Retailers growing more concerned about the economy

The present economic situation in the United States has been bad news for many types of businesses in recent months, and sports card dealers and hobby shop owners are certainly finding they are not immune. Recession-like economic indicators, high gas prices, skittish consumers, even the weather – it’s all adding up to challenging times for the sports collecting hobby.

 “It just has been something else this year. I’ve never seen it like that,” said Diane Stahura, who owns Cheap Seats Sports Cards in Whiting, Ind., Stahura noted that, in her part of the state, the weather was also exceptionally bad this year. “People just aren’t shopping,” she said.

In Las Vegas, Rob Vandorick of All-Star Baseball said a decline in tourism is having an effect on his business. “We have a number of customers who work at the hotels and in the tourism-related businesses,” Vandorick said. “So when tourism is slow, those people are earning less and consequently they don’t have as much to spend on us.”

Vandorick added that the high rate of foreclosures in Las Vegas is also a concern. “I’ve lost customers who have been forced to relocate to more pocket-friendly cities,” he said.

In San Diego, Henry Frank owner of Centre City Collectibles, said he sees the economy as being the most immediate and long-term threat to his business.

“Right now, it’s very slow because of gas prices. Things are not happening right now,” he said. “I have enough in stock just to have what the customers want.”

Richard Martin of Scott’s Collectables in Stafford Springs, Conn., said the current economic conditions have him very concerned about the future of his business. “If oil and gas stay at these prices, it will be very tough to stay in business,” Martin said. “Our store traffic in March was half of what it was in January and February.”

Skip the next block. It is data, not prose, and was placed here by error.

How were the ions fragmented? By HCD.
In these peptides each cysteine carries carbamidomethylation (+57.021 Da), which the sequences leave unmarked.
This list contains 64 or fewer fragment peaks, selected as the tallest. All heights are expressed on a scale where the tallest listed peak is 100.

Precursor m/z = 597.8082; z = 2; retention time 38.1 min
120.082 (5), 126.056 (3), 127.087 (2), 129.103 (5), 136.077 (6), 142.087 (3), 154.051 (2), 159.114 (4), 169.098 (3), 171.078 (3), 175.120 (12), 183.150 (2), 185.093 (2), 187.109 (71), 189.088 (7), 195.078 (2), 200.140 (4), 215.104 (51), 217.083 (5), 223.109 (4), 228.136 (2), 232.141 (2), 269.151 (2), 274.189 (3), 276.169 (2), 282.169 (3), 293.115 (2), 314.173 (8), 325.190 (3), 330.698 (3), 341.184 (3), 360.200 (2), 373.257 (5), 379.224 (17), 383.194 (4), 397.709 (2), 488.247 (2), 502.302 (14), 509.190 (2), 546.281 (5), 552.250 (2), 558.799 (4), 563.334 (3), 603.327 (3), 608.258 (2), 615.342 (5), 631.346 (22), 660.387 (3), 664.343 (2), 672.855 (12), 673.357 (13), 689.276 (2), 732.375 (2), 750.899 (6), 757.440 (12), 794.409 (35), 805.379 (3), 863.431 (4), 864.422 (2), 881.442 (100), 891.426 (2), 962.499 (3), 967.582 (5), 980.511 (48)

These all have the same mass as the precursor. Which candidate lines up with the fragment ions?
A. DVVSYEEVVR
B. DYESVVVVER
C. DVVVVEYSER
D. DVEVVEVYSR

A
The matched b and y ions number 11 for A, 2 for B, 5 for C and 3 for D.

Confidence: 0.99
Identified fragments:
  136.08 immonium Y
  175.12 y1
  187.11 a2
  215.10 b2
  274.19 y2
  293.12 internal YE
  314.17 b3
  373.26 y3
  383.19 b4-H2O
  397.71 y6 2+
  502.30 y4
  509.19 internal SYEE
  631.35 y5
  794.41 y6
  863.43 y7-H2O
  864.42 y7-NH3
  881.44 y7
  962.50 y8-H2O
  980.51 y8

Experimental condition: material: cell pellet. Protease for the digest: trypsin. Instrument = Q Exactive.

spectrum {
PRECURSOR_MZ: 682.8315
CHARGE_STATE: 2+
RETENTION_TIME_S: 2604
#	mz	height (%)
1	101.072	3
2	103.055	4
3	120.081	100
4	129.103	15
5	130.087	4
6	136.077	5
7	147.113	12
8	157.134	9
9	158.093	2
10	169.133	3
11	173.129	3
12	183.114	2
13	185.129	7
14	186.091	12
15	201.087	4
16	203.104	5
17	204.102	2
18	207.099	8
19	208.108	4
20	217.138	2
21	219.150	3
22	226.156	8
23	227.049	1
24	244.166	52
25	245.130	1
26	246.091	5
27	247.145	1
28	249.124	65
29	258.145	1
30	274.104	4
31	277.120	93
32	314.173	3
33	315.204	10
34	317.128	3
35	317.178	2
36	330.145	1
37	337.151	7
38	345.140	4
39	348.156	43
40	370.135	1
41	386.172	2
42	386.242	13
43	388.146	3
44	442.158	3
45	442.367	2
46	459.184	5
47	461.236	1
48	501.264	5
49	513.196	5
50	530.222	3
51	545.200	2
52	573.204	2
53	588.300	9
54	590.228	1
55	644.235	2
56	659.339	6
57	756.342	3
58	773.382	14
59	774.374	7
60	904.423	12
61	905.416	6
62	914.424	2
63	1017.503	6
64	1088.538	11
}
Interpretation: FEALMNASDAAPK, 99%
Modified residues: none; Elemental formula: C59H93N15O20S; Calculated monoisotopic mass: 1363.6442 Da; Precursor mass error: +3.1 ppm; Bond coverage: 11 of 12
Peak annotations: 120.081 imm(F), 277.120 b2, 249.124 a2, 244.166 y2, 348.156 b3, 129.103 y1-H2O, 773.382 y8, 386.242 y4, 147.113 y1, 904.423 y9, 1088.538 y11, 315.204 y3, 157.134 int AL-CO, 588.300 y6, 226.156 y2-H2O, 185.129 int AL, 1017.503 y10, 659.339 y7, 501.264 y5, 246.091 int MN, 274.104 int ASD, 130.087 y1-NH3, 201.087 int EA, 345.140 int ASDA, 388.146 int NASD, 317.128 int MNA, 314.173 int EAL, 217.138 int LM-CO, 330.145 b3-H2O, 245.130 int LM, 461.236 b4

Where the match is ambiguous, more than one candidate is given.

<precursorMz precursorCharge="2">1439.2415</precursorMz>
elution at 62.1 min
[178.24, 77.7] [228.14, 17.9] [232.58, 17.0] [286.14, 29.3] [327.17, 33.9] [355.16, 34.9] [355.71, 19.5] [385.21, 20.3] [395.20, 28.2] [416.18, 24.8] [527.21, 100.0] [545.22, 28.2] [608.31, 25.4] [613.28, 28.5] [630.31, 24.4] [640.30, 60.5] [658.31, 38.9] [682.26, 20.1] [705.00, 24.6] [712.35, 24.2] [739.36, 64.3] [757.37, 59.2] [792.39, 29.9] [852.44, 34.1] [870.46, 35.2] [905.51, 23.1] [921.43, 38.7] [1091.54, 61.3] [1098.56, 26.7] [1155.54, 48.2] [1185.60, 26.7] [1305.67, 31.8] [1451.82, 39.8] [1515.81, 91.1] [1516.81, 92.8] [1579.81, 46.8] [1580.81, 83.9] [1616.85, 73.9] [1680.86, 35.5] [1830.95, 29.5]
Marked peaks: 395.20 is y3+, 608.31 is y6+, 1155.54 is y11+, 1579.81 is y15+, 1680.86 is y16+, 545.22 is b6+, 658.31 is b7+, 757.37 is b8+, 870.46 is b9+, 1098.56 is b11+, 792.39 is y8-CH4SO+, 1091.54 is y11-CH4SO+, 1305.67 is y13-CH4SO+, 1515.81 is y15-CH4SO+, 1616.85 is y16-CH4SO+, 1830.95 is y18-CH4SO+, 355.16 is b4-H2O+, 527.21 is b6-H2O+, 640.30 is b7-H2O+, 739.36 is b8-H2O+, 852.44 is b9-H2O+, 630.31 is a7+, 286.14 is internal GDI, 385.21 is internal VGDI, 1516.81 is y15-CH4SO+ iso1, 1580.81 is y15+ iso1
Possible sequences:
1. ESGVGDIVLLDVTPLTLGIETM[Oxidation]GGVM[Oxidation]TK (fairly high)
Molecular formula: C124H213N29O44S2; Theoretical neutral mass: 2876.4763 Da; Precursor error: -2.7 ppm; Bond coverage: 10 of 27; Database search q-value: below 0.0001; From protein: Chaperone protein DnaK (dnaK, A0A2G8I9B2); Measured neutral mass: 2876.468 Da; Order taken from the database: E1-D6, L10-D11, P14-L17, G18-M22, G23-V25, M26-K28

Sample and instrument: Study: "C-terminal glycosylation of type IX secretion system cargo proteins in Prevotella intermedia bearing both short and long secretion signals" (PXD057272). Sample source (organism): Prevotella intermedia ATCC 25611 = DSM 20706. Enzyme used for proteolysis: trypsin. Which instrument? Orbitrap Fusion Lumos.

Scott Wilkinson of Jackson’s Card Shop in Jackson, Tenn., said the best way to measure the health of the economy is by the number of people who are coming into his store looking to sell their cards. “The only people coming in are the ones trying to sell me their cards from the 1980s and ’90s,” Wilkinson said. He added that card companies are making it tough by continuing to release too many high-end products. “The companies have continued like everything is grand and people have plenty of money.”

Jenn McClaren, manager of American Legends in Scarsdale, N.Y., was also among those who said that the economy is the most immediate threat to business. But she is also optimistic. “Fortunately, we live in a day where we’re always changing. It will get better,” McClaren said. What concerns her most going forward would be the recovery period from a recession and whether people who had collected and left would return to the hobby.

However, McClaren is adapting. “We’re buying a lot of collections,” she said. “We buy a lot of very good, very old product. People are selling, and they’re selling the great stuff. We are buying it and are able to sell it to our collectors.”

John Dunphy, the owner of Cards-R-Fun in Nashville, Tenn. is also looking at the positive. “There’s something about sports that still draws them in. That’s my positive outlook. They don’t have to spend a whole lot of money. They won’t travel as much or go out to eat. This is a form of a treat, and I’m the only one in town.”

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